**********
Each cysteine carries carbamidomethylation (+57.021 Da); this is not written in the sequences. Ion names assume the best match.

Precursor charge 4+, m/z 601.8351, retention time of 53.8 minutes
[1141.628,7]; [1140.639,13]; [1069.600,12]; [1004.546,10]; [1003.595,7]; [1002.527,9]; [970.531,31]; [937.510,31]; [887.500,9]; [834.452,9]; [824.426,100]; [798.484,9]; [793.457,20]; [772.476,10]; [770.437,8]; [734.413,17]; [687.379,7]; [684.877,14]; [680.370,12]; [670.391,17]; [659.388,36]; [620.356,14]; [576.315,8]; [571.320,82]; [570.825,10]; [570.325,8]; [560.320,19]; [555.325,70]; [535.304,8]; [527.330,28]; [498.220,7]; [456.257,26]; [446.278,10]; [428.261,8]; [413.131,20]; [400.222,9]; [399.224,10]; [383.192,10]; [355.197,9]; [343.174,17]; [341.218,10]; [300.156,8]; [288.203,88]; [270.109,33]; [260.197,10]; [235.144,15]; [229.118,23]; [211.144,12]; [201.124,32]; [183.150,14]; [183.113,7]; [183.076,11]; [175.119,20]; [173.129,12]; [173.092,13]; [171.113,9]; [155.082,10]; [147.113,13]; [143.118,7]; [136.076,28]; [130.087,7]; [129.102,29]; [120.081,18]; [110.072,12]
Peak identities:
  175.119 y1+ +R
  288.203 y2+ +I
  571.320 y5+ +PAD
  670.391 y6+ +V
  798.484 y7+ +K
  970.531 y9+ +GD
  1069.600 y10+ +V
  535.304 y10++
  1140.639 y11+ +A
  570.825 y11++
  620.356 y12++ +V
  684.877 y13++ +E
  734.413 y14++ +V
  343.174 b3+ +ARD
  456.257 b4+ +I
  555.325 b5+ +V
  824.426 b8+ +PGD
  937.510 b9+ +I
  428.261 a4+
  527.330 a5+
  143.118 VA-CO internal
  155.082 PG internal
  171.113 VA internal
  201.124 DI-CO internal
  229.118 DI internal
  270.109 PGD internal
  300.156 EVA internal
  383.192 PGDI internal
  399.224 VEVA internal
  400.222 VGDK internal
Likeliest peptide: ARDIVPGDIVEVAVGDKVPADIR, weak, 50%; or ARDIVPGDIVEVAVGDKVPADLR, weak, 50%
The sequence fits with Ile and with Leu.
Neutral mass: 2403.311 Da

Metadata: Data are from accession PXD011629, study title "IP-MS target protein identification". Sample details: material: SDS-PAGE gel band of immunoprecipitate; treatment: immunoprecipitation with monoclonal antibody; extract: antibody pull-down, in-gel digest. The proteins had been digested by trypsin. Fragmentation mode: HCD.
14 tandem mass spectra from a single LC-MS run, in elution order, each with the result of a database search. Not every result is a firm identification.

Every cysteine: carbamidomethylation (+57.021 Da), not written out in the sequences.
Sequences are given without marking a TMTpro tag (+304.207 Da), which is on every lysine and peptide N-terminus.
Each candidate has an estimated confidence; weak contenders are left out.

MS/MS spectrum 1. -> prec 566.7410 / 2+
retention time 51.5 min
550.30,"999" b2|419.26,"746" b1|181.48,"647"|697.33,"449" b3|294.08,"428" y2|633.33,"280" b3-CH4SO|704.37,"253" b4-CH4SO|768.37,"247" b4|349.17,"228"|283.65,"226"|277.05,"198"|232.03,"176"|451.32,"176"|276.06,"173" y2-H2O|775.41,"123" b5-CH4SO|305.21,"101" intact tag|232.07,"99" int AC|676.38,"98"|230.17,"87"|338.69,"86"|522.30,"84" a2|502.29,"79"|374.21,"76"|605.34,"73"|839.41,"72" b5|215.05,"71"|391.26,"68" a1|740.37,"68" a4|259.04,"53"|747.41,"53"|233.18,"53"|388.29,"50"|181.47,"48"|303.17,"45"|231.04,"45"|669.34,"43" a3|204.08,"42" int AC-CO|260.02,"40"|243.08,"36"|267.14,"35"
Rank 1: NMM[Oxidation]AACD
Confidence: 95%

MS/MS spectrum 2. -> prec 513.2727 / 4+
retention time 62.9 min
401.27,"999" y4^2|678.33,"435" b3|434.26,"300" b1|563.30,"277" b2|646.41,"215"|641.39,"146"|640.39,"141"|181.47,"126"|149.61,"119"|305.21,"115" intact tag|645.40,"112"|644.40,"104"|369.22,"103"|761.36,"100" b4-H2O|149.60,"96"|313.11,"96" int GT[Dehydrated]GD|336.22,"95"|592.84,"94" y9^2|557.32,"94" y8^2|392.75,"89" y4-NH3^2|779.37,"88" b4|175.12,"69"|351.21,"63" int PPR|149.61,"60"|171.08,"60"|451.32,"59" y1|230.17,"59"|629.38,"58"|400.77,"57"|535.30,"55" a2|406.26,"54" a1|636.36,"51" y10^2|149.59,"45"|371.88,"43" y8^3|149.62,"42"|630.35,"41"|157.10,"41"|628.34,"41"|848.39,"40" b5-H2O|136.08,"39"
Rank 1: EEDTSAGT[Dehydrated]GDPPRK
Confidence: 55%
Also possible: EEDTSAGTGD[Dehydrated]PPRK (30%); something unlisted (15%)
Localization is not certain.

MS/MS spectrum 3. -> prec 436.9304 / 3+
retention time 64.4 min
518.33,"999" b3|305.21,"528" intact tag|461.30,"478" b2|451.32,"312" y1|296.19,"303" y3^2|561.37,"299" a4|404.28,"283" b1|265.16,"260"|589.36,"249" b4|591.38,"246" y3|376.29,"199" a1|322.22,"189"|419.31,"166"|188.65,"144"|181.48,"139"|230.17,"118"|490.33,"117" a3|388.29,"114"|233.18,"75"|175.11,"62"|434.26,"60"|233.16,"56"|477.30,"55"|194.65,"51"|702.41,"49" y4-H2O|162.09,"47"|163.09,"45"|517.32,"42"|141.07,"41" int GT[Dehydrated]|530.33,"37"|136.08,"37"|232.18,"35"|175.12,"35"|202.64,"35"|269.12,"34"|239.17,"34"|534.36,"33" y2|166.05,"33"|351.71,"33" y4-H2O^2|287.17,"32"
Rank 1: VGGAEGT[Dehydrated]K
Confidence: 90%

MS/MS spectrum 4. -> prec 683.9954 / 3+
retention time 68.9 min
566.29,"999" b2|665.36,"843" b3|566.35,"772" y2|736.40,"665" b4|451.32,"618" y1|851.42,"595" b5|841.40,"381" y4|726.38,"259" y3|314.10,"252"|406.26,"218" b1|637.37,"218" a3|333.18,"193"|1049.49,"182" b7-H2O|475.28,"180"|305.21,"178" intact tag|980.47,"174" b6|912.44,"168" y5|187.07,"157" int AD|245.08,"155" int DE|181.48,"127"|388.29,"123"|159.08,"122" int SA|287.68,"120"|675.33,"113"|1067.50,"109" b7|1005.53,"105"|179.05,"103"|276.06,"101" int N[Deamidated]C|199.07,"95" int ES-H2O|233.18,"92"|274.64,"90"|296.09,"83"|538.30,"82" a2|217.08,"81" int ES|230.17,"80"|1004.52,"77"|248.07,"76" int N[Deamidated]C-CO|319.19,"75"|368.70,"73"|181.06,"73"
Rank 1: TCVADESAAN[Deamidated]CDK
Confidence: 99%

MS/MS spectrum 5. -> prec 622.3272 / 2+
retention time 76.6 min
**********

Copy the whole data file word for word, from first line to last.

Each cysteine carries carbamidomethylation (+57.021 Da); this is not written in the sequences. Ion names assume the best match.

Precursor charge 4+, m/z 601.8351, retention time of 53.8 minutes
[1141.628,7]; [1140.639,13]; [1069.600,12]; [1004.546,10]; [1003.595,7]; [1002.527,9]; [970.531,31]; [937.510,31]; [887.500,9]; [834.452,9]; [824.426,100]; [798.484,9]; [793.457,20]; [772.476,10]; [770.437,8]; [734.413,17]; [687.379,7]; [684.877,14]; [680.370,12]; [670.391,17]; [659.388,36]; [620.356,14]; [576.315,8]; [571.320,82]; [570.825,10]; [570.325,8]; [560.320,19]; [555.325,70]; [535.304,8]; [527.330,28]; [498.220,7]; [456.257,26]; [446.278,10]; [428.261,8]; [413.131,20]; [400.222,9]; [399.224,10]; [383.192,10]; [355.197,9]; [343.174,17]; [341.218,10]; [300.156,8]; [288.203,88]; [270.109,33]; [260.197,10]; [235.144,15]; [229.118,23]; [211.144,12]; [201.124,32]; [183.150,14]; [183.113,7]; [183.076,11]; [175.119,20]; [173.129,12]; [173.092,13]; [171.113,9]; [155.082,10]; [147.113,13]; [143.118,7]; [136.076,28]; [130.087,7]; [129.102,29]; [120.081,18]; [110.072,12]
Peak identities:
  175.119 y1+ +R
  288.203 y2+ +I
  571.320 y5+ +PAD
  670.391 y6+ +V
  798.484 y7+ +K
  970.531 y9+ +GD
  1069.600 y10+ +V
  535.304 y10++
  1140.639 y11+ +A
  570.825 y11++
  620.356 y12++ +V
  684.877 y13++ +E
  734.413 y14++ +V
  343.174 b3+ +ARD
  456.257 b4+ +I
  555.325 b5+ +V
  824.426 b8+ +PGD
  937.510 b9+ +I
  428.261 a4+
  527.330 a5+
  143.118 VA-CO internal
  155.082 PG internal
  171.113 VA internal
  201.124 DI-CO internal
  229.118 DI internal
  270.109 PGD internal
  300.156 EVA internal
  383.192 PGDI internal
  399.224 VEVA internal
  400.222 VGDK internal
Likeliest peptide: ARDIVPGDIVEVAVGDKVPADIR, weak, 50%; or ARDIVPGDIVEVAVGDKVPADLR, weak, 50%
The sequence fits with Ile and with Leu.
Neutral mass: 2403.311 Da

Metadata: Data are from accession PXD011629, study title "IP-MS target protein identification". Sample details: material: SDS-PAGE gel band of immunoprecipitate; treatment: immunoprecipitation with monoclonal antibody; extract: antibody pull-down, in-gel digest. The proteins had been digested by trypsin. Fragmentation mode: HCD.
14 tandem mass spectra from a single LC-MS run, in elution order, each with the result of a database search. Not every result is a firm identification.

Every cysteine: carbamidomethylation (+57.021 Da), not written out in the sequences.
Sequences are given without marking a TMTpro tag (+304.207 Da), which is on every lysine and peptide N-terminus.
Each candidate has an estimated confidence; weak contenders are left out.

MS/MS spectrum 1. -> prec 566.7410 / 2+
retention time 51.5 min
550.30,"999" b2|419.26,"746" b1|181.48,"647"|697.33,"449" b3|294.08,"428" y2|633.33,"280" b3-CH4SO|704.37,"253" b4-CH4SO|768.37,"247" b4|349.17,"228"|283.65,"226"|277.05,"198"|232.03,"176"|451.32,"176"|276.06,"173" y2-H2O|775.41,"123" b5-CH4SO|305.21,"101" intact tag|232.07,"99" int AC|676.38,"98"|230.17,"87"|338.69,"86"|522.30,"84" a2|502.29,"79"|374.21,"76"|605.34,"73"|839.41,"72" b5|215.05,"71"|391.26,"68" a1|740.37,"68" a4|259.04,"53"|747.41,"53"|233.18,"53"|388.29,"50"|181.47,"48"|303.17,"45"|231.04,"45"|669.34,"43" a3|204.08,"42" int AC-CO|260.02,"40"|243.08,"36"|267.14,"35"
Rank 1: NMM[Oxidation]AACD
Confidence: 95%

MS/MS spectrum 2. -> prec 513.2727 / 4+
retention time 62.9 min
401.27,"999" y4^2|678.33,"435" b3|434.26,"300" b1|563.30,"277" b2|646.41,"215"|641.39,"146"|640.39,"141"|181.47,"126"|149.61,"119"|305.21,"115" intact tag|645.40,"112"|644.40,"104"|369.22,"103"|761.36,"100" b4-H2O|149.60,"96"|313.11,"96" int GT[Dehydrated]GD|336.22,"95"|592.84,"94" y9^2|557.32,"94" y8^2|392.75,"89" y4-NH3^2|779.37,"88" b4|175.12,"69"|351.21,"63" int PPR|149.61,"60"|171.08,"60"|451.32,"59" y1|230.17,"59"|629.38,"58"|400.77,"57"|535.30,"55" a2|406.26,"54" a1|636.36,"51" y10^2|149.59,"45"|371.88,"43" y8^3|149.62,"42"|630.35,"41"|157.10,"41"|628.34,"41"|848.39,"40" b5-H2O|136.08,"39"
Rank 1: EEDTSAGT[Dehydrated]GDPPRK
Confidence: 55%
Also possible: EEDTSAGTGD[Dehydrated]PPRK (30%); something unlisted (15%)
Localization is not certain.

MS/MS spectrum 3. -> prec 436.9304 / 3+
retention time 64.4 min
518.33,"999" b3|305.21,"528" intact tag|461.30,"478" b2|451.32,"312" y1|296.19,"303" y3^2|561.37,"299" a4|404.28,"283" b1|265.16,"260"|589.36,"249" b4|591.38,"246" y3|376.29,"199" a1|322.22,"189"|419.31,"166"|188.65,"144"|181.48,"139"|230.17,"118"|490.33,"117" a3|388.29,"114"|233.18,"75"|175.11,"62"|434.26,"60"|233.16,"56"|477.30,"55"|194.65,"51"|702.41,"49" y4-H2O|162.09,"47"|163.09,"45"|517.32,"42"|141.07,"41" int GT[Dehydrated]|530.33,"37"|136.08,"37"|232.18,"35"|175.12,"35"|202.64,"35"|269.12,"34"|239.17,"34"|534.36,"33" y2|166.05,"33"|351.71,"33" y4-H2O^2|287.17,"32"
Rank 1: VGGAEGT[Dehydrated]K
Confidence: 90%

MS/MS spectrum 4. -> prec 683.9954 / 3+
retention time 68.9 min
566.29,"999" b2|665.36,"843" b3|566.35,"772" y2|736.40,"665" b4|451.32,"618" y1|851.42,"595" b5|841.40,"381" y4|726.38,"259" y3|314.10,"252"|406.26,"218" b1|637.37,"218" a3|333.18,"193"|1049.49,"182" b7-H2O|475.28,"180"|305.21,"178" intact tag|980.47,"174" b6|912.44,"168" y5|187.07,"157" int AD|245.08,"155" int DE|181.48,"127"|388.29,"123"|159.08,"122" int SA|287.68,"120"|675.33,"113"|1067.50,"109" b7|1005.53,"105"|179.05,"103"|276.06,"101" int N[Deamidated]C|199.07,"95" int ES-H2O|233.18,"92"|274.64,"90"|296.09,"83"|538.30,"82" a2|217.08,"81" int ES|230.17,"80"|1004.52,"77"|248.07,"76" int N[Deamidated]C-CO|319.19,"75"|368.70,"73"|181.06,"73"
Rank 1: TCVADESAAN[Deamidated]CDK
Confidence: 99%

MS/MS spectrum 5. -> prec 622.3272 / 2+
retention time 76.6 min